Concrete rubble litters streets lined with shuttered shops and dark windows. A collapsed roof juts from the ground. A ship sits stranded on a stretch of dirt flattened when the tsunami roared across the coastline. There isn’t a person in sight.
Google Street View is giving the world a rare glimpse into one of Japan’s eerie ghost towns, created when the March 2011 earthquake and tsunami sparked a nuclear disaster that has left the area uninhabitable.
The technology pieces together digital images captured by Google’s fleet of camera-equipped vehicles and allows viewers to take virtual tours of locations around the world, including faraway spots like the South Pole and fantastic landscapes like the Grand Canyon.
Now it is taking people inside Japan’s nuclear no-go zone, to the city of Namie, whose 21,000 residents have been unable to return to live since they fled the…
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Well, it is honey… One of my favourite things… because I’m a bear. 🙂
March and the beginnings of spring…
One of the first signs of wild flora activity that heralds in the Spring season is the flowers that begin to show in March such as the Primrose plant (Primula vulgaris) – The plant can grow in woods, hedgerows, parks and gardens, and because of this care should be taken not to pick flowers that are on private grounds, also one should be aware that flowers can become tainted from roadside contamination, so it’s best to avoid these as washing the flowers will ruin them. As with any wild food you are planning to pick, please leave some of the flowers intact for insects such as bees.
The flowers were used medicinally, but for foragers today the main use of the flower is to decorate cakes and to add colour to spring salads. You can also eat the leaves of the Primrose but the tastes range from mild lettuce to more bitter salad leaves, so it’s probably best left alone.
Another common plant that everyone should know about in the UK is the Dandelion plant (Taraxacum officinale) – The common name “dandelion,” comes from the French phrase “dent de lion” which means “lion’s tooth”, taken from the serrated look of the leaves – Usually the young leaves and buds are eaten raw, and make a great addition to any salad, the older leaves can also be eaten raw but tend to have a more bitter taste, and are best left for cooking in dishes such as soups and quiches.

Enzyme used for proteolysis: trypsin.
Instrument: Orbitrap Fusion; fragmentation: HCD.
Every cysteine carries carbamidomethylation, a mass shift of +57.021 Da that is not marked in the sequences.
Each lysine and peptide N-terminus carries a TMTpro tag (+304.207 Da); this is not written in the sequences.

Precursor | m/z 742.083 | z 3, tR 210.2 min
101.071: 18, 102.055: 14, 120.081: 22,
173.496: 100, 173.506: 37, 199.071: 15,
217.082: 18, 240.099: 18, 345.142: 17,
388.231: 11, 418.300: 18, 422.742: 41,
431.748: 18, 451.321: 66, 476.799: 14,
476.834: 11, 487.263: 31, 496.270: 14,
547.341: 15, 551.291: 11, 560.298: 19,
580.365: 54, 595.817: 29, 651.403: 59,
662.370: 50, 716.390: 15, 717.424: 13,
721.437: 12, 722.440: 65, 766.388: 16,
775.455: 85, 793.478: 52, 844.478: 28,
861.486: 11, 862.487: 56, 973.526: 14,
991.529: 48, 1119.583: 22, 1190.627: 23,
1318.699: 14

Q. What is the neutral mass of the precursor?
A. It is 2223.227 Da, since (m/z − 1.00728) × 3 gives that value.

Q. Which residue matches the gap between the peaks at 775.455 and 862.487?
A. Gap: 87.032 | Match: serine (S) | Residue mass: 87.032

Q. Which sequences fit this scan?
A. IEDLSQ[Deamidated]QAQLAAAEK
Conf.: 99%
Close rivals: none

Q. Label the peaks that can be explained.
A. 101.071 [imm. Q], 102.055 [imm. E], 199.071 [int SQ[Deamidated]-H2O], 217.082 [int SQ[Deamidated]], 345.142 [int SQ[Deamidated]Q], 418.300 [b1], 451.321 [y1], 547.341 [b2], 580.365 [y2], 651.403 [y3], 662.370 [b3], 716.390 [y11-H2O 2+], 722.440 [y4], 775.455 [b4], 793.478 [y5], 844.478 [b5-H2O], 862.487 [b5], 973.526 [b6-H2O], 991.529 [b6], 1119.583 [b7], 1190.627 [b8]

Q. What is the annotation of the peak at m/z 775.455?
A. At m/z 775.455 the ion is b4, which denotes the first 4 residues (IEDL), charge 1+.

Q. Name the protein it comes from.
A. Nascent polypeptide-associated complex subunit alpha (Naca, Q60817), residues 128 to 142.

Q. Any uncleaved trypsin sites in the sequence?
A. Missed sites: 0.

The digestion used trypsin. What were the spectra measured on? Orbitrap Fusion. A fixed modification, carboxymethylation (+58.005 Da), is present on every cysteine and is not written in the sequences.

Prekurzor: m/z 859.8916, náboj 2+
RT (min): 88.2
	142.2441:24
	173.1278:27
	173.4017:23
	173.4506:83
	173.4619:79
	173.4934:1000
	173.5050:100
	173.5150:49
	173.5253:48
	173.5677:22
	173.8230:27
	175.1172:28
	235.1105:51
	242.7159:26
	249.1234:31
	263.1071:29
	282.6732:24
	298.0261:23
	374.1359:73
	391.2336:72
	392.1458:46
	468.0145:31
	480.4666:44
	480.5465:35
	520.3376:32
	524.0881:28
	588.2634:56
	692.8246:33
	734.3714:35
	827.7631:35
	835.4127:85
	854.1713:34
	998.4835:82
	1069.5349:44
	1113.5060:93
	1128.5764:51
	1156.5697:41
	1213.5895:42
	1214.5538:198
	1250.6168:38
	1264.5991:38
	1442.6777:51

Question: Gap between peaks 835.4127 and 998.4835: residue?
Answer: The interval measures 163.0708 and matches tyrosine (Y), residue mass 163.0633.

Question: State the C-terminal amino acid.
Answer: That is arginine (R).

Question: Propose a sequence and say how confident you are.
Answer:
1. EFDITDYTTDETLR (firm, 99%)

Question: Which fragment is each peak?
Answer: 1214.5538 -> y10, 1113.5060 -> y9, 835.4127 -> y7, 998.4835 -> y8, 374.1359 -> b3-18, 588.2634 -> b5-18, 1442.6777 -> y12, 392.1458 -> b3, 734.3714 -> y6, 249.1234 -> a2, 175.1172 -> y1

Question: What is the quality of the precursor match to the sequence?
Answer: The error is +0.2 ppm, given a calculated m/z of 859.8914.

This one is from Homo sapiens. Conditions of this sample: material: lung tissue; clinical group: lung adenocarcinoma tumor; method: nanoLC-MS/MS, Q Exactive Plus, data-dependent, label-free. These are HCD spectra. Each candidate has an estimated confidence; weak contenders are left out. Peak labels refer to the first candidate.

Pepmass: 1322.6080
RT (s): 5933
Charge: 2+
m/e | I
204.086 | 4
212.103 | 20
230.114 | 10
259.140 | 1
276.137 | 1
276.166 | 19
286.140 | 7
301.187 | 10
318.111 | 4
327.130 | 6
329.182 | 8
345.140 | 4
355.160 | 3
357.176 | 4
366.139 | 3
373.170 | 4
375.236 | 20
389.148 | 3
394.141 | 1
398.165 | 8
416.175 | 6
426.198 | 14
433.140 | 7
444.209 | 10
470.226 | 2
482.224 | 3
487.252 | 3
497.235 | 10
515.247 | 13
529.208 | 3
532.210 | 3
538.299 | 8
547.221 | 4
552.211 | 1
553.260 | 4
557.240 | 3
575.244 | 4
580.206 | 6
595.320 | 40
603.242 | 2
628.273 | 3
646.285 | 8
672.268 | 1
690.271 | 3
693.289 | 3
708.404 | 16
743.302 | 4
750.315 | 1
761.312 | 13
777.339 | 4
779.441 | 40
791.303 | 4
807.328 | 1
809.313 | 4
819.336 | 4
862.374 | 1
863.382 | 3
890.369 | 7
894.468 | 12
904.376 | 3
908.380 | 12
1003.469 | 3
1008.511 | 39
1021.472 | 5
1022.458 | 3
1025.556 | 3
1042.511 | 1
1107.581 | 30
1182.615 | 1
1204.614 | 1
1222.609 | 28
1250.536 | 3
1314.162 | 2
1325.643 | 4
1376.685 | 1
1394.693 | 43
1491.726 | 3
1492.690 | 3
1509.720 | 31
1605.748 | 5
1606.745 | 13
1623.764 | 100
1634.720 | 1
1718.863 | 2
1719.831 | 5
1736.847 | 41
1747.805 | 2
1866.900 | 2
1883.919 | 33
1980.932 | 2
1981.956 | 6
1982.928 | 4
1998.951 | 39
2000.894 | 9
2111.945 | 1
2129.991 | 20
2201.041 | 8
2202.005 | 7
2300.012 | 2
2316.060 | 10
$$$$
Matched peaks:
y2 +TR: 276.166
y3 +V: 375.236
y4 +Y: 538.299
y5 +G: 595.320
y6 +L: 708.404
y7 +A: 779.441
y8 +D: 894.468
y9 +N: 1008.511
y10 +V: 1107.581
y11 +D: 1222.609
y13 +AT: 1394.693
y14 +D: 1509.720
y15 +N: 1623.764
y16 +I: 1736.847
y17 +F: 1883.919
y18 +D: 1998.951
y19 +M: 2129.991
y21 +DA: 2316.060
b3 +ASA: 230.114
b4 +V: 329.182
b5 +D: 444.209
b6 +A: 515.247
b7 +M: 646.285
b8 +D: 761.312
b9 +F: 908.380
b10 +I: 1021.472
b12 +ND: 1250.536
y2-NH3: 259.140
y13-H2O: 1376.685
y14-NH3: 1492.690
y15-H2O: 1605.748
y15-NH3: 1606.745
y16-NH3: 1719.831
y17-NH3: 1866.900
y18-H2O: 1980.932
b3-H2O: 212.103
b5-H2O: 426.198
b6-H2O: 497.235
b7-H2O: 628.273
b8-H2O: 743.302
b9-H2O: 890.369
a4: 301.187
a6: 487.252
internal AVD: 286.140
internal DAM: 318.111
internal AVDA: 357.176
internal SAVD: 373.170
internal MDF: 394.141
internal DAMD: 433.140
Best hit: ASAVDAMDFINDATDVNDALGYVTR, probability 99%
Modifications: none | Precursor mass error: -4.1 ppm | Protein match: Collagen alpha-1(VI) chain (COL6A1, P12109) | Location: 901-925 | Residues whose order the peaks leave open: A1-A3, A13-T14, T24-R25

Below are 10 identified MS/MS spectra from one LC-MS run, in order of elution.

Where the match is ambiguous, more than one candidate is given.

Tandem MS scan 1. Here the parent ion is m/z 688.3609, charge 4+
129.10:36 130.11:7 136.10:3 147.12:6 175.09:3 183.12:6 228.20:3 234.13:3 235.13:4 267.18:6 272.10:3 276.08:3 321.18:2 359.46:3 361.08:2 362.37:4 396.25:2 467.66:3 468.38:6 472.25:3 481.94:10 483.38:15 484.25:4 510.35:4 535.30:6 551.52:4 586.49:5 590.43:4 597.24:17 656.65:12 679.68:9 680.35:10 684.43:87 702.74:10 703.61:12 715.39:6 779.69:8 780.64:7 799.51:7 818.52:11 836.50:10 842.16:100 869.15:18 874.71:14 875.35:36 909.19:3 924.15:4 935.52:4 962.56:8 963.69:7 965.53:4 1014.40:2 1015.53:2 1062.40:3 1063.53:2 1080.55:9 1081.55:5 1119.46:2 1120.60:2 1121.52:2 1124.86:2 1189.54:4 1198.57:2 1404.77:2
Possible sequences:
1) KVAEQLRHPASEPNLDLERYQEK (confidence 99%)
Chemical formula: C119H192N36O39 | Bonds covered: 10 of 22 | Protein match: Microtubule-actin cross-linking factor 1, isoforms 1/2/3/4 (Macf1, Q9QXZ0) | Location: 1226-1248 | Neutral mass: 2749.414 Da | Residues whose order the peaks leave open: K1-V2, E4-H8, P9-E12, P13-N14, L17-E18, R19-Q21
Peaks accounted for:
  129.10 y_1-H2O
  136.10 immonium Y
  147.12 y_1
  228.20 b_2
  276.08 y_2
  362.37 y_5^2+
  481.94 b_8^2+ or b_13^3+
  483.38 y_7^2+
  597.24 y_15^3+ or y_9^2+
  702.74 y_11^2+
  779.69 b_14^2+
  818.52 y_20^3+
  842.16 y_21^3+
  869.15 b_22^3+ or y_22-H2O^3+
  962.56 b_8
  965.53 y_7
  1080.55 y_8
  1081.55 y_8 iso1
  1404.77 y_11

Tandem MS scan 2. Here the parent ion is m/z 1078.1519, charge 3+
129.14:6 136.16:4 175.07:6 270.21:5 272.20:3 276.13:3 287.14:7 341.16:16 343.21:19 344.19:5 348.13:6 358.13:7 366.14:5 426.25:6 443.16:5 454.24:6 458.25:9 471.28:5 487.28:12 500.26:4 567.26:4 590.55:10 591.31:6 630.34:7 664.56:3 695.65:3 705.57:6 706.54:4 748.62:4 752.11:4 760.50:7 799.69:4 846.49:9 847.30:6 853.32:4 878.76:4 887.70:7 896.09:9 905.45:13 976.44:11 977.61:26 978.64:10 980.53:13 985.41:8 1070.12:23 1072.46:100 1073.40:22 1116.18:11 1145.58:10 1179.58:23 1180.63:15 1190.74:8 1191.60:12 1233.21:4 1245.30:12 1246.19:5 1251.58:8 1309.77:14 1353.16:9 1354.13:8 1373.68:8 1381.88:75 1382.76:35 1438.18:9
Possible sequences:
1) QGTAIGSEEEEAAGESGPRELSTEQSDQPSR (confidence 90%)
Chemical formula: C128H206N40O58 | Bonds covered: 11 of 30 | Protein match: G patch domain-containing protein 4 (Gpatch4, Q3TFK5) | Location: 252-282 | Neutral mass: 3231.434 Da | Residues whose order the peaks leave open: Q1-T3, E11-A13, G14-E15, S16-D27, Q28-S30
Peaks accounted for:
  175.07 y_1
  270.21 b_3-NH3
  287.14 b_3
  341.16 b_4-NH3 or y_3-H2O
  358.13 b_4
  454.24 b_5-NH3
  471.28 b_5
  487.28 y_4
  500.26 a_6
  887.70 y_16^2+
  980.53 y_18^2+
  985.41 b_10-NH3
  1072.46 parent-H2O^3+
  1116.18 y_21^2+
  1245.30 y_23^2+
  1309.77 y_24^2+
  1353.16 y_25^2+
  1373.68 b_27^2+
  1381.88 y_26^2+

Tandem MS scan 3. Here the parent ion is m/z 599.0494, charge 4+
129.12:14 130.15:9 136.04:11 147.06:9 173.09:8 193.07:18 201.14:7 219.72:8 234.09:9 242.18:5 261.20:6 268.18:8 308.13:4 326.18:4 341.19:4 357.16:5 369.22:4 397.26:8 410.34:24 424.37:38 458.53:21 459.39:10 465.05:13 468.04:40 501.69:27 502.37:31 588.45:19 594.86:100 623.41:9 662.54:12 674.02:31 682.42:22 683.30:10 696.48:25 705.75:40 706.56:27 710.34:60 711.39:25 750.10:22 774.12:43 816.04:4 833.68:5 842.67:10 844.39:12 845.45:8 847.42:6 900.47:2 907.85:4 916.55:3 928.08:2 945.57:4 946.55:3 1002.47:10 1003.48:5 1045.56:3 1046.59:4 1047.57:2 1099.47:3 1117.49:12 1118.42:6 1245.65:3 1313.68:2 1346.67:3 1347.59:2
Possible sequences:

The raw leaves are high in vitamin A, C and iron, carrying more iron and calcium than spinach leaves, but obviously cooking steams some of these minerals away.
I’ll leave the flowers and the root of the Dandelion for another time in the calendar when it is best left to harvest.
A sticky plant which I had great fun with as a child throwing on the back of friends and family, it adheres to animals and peoples clothing and is also a common find in the UK, growing along damp river banks, fences and up high attached to other plants, called Cleavers or Goosegrass (Galium aparine) – In the old days dried Cleavers used to fill the inside of some mattresses as the plant would stick to itself and make a uniform pile, it’s root would produce a strong red colour.
Cleavers make another good addition to cooked food at this time of year especially when the leaves are picked early before the addition of any plant fruits. The small leaves are only really suitable for cooking and can be added to a variety of dishes such as stews, soups and can even be made into a refreshing tonic drink. The leaves are said to promote lymphatic flow, as to be cooling, soothing and cleansing.
I’ll leave it at that for today’s post, I may include some more March wild foods in the coming days, so stay tuned. 🙂
Susan Clark has written an excellent article on cooking with wild primroses, with a few recipes at the ecologist.org web-site.
The BBC have quite a few recipes for Dandelions at their web-site.
Spicy Chicken Cleaver recipe courtesy of www.countrylovers.co.uk
Here is a recipe for Lemonade made with lemons and Cleavers.